`> huberfit <- fitsaemodel("huberm", bhfmodel, k = 1.5)`

where `k`

is the robustness tuning constant of the Huber \(\psi\)-function (\(0<k < \infty\)). On print, we have

```
> huberfit
-MODEL (model type B)
ESTIMATES OF SAE: Huber-type M-estimation
Method: k = 1.5
Robustness tuning constant---
Fixed effects: HACorn ~ (Intercept) + PixelsCorn + PixelsSoybeans
Model
:
Coefficients
(Intercept) PixelsCorn PixelsSoybeans 50.2849 0.3285 -0.1392
---
Random effects
: ~1| CountyName
Model
(Intercept) Residual11.95 12.36
Std. Dev. ---
: 36
Number of Observations: 12 Number of Areas
```

If the algorithm did not converge, see paragraph *safe mode* (below) and Appendix. Inferential statistics for `huberfit`

are computed by the `summary()`

method.

```
> summary(huberfit)
ESTIMATION SUMMARY: Huber-type M-estimation
Method: k = 1.5
Robustness tuning constant---
Fixed effects-value df p-value
Value Std.Error t50.28489 24.84651 2.02382 22 0.0553 .
(Intercept) 0.32845 0.05077 6.46906 22 1.65e-06 ***
PixelsCorn -0.13916 0.05618 -2.47711 22 0.0214 *
PixelsSoybeans ---
: 0 '***' 0.001 '**' 0.01 '*' 0.05 '.' 0.1 ' ' 1
Signif. codes---
/winsorization:
Degree of downweighting
sum(wgt)/n
0.9841
fixeff 0.9723
residual var 0.9841 area raneff var
```

The output is separated into 2 blocks. The first block shows inferential statistics of the estimated fixed effects. The second block reports the degree of downweighting that is applied to outlying residuals at the final iteration (by estimating equations, EE, separately). The more the value of “sum(wgt)/n” deviates from 1.0, the more downweighting has been applied.

The methods `coef()`

and `convergence()`

are also available.

In the safe mode, the algorithm is initialized by a high-breakdown-point regression estimator. **Note.** In order to use the safe mode, the `robustbase`

package of Maechler et al. (2021) must be installed.

The safe mode is entered by specifying one the following initialization methods:

`init = "lts"`

: least trimmed squares (LTS) regression estimator; see Rousseeuw (1984) and Rousseeuw and van Driessen (2006),`init = "s"`

: regression*S*-estimator; see Rousseeuw and Yohai (1984) and Salibian-Barerra and Yohai (2006)

in the call of `fitsaemodel()`

. The safe mode uses a couple of internal tests to check whether the estimates at consecutive iterations behave well. Notably, it tries to detect cycles in the sequence iteratively refined estimates; see Schoch (2012).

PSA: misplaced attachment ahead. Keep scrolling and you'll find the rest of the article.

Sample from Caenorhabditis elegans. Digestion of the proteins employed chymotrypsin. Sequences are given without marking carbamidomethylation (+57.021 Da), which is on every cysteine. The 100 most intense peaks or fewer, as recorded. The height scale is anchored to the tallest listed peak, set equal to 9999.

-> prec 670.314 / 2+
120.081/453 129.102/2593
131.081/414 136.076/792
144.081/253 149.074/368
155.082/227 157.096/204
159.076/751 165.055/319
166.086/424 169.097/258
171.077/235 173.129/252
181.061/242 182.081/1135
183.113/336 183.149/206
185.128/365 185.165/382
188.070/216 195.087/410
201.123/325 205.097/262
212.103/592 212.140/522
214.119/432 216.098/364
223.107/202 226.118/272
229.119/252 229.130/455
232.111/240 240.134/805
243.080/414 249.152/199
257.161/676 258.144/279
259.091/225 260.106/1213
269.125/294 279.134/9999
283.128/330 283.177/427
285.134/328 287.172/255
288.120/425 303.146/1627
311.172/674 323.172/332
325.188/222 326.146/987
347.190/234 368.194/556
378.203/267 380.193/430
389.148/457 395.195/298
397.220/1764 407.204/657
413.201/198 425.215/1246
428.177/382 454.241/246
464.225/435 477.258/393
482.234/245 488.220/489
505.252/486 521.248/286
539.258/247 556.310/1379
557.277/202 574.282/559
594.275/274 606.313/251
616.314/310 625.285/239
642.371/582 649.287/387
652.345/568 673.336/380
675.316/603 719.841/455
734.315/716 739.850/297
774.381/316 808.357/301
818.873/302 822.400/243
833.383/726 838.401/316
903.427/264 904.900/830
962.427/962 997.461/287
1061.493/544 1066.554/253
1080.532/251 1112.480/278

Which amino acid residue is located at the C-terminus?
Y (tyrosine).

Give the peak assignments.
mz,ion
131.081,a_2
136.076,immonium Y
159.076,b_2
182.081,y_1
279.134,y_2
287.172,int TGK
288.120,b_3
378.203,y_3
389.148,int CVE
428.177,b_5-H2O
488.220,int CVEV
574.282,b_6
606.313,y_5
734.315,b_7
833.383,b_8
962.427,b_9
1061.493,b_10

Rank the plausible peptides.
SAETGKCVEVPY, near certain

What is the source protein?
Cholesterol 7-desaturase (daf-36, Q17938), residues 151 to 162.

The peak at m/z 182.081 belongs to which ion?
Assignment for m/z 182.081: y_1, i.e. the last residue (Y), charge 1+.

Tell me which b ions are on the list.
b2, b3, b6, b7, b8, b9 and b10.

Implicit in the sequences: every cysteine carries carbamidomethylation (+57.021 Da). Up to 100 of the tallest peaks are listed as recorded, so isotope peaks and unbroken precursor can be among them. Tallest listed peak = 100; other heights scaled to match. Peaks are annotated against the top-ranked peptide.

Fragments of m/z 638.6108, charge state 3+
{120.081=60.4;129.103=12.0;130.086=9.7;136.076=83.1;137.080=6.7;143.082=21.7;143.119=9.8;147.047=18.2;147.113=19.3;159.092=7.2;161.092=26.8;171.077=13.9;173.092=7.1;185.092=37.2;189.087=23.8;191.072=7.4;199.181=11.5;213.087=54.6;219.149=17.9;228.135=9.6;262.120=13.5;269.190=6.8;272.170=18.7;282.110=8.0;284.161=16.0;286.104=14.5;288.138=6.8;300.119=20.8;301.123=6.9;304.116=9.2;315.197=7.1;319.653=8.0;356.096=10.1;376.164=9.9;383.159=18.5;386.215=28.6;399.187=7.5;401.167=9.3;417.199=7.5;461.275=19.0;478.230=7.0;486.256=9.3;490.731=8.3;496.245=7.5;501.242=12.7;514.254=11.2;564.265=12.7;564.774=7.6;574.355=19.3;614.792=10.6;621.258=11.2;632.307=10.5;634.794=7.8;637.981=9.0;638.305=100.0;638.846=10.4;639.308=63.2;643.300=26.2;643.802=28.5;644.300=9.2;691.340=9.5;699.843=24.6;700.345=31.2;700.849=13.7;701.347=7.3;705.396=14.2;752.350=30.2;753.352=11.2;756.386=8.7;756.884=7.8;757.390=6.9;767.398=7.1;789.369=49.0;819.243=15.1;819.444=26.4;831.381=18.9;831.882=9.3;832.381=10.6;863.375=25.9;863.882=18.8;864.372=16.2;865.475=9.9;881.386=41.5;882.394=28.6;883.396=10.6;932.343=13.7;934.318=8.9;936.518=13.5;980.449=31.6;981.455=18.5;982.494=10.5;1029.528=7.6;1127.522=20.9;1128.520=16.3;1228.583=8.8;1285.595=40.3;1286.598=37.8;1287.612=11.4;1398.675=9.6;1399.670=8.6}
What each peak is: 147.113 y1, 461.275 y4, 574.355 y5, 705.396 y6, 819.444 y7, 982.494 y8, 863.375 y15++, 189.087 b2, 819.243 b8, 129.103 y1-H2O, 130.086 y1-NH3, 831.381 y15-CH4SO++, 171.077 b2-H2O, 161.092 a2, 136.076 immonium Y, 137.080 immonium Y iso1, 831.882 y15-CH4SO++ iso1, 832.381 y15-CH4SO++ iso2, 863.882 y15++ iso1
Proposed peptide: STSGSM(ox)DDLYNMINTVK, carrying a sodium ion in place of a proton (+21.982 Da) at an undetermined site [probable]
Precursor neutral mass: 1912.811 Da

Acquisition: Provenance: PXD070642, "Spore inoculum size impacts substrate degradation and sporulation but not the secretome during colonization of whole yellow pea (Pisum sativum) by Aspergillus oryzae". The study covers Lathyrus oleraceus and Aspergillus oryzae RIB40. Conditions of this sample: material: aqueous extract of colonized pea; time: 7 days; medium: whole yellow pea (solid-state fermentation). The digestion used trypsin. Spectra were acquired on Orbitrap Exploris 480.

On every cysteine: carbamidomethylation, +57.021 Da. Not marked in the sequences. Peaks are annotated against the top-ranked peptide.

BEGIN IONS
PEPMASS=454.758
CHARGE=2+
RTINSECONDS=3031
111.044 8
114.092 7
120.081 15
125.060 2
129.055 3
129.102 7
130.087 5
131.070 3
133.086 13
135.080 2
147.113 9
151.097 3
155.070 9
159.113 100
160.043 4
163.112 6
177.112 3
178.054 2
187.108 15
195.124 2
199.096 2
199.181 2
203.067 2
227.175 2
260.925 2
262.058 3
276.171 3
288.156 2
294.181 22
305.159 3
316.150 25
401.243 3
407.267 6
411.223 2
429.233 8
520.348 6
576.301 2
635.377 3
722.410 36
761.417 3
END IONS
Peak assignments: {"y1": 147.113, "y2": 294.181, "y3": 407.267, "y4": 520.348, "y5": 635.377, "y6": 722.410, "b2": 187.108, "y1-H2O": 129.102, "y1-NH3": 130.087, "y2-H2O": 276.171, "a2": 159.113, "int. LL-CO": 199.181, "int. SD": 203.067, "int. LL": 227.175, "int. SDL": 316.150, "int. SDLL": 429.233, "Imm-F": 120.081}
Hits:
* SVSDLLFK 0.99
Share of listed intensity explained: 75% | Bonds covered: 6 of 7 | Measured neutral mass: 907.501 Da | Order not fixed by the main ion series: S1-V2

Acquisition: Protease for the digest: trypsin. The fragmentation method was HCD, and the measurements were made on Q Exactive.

The package implements the following methods to predict the area-level means:

- empirical best linear unbiased predictor (EBLUP); see Rao (2003, Chapter 7.2),
- robust prediction method of Copt and Victoria-Feser (2009); see also Heritier et al. (2009, p. 113–114).

EBLUP and robust predictions are computed by

`> robpredict(fit, areameans = NULL, k = NULL, reps = NULL, progress_bar = TRUE)`

where

`fit`

is a fitted model (ML estimate or*M*-estimate),`k`

is the robustness tuning constant of the Huber \(\psi\)-function for robust prediction. By default`k`

is`NULL`

which means that the procedure inherits the tuning constant`k`

that has been used in fitting the model; see`fitsaemodel()`

. For the ML estimator, \(k\) is taken as a large value that “represents” infinity; see argument`k_Inf`

in`fitsaemodel.control()`

.`reps`

and`progress_bar`

are used in the computation of the mean square prediction error (see below).

In the `landsat`

data, the county-specific population means of pixels of the segments under corn and soybeans are recorded in the variables MeanPixelsCorn and MeanPixelsSoybeans, respectively. Each sample segment in a particular county is assigned the county-specific means. Therefore, the population mean of the variables MeanPixelsCorn and MeanPixelsSoybeans occurs \(n_i\) times. The unique county-specific population means are obtained using

```
> dat <- unique(landsat[-33, c("MeanPixelsCorn", "MeanPixelsSoybeans", "CountyName")])
> dat <- cbind(rep(1,12), dat)
> rownames(dat) <- dat$CountyName
> dat <- dat[,1:3]
> dat
rep(1, 12) MeanPixelsCorn MeanPixelsSoybeans
1 295.29 189.70
Cerro Gordo 1 300.40 196.65
Hamilton 1 289.60 205.28
Worth 1 290.74 220.22
Humboldt 1 318.21 188.06
Franklin 1 257.17 247.13
Pocahontas 1 291.77 185.37
Winnebago 1 301.26 221.36
Wright 1 262.17 247.09
Webster 1 314.28 198.66
Hancock 1 298.65 204.61
Kossuth 1 325.99 177.05 Hardin
```

The first column of `dat`

is a dummy variable (because `bhfmodel`

has a regression intercept). The second and third column represent, respectively, the county-specific population means of segments under corn and soybeans.

Consider the ML estimate, `mlfit`

, of the `bhfmodel`

model. The EBLUP of the area-level means is computed by

```
> pred <- robpredict(mlfit, areameans = dat)
> pred
/Predicted Area-Level Means:
Robustly Estimated
raneff fixeff area mean-0.348 122.629 122.281
Cerro Gordo 2.731 123.379 126.110
Hamilton -11.522 118.677 107.154
Worth -8.313 117.053 108.741
Humboldt 13.641 130.380 144.021
Franklin 9.529 102.425 111.954
Pocahontas -9.043 122.052 113.009
Winnebago 1.648 120.358 122.006
Wright 11.082 104.073 115.155
Webster -3.229 127.671 124.442
Hancock -14.621 121.740 107.119
Kossuth 8.445 134.408 142.853 Hardin
```

because (by default) `k = NULL`

. By explicitly specifying `k`

in the call of `robpredict()`

, we can—in principle—compute robust predictions for the ML estimate instead of the EBLUP.

Consider the Huber *M*-estimate `huberfit`

(with tuning constant `k = 1.5`

, see call of above). If `k`

is not specified in the call of `robpredict()`

, robust predictions are computed with \(k\) equal to 1.5; otherwise, the robust predictions are based on the value of `k`

in the call of `robpredict()`

.

Object `pred`

is a `list`

with slots `"fixeff"`

, `"raneff"`

, `"means"`

, `"mspe"`

, etc. For instance, the predicted means can be extracted by `pred$means`

or `pred[["means"]]`

.

A `plot()`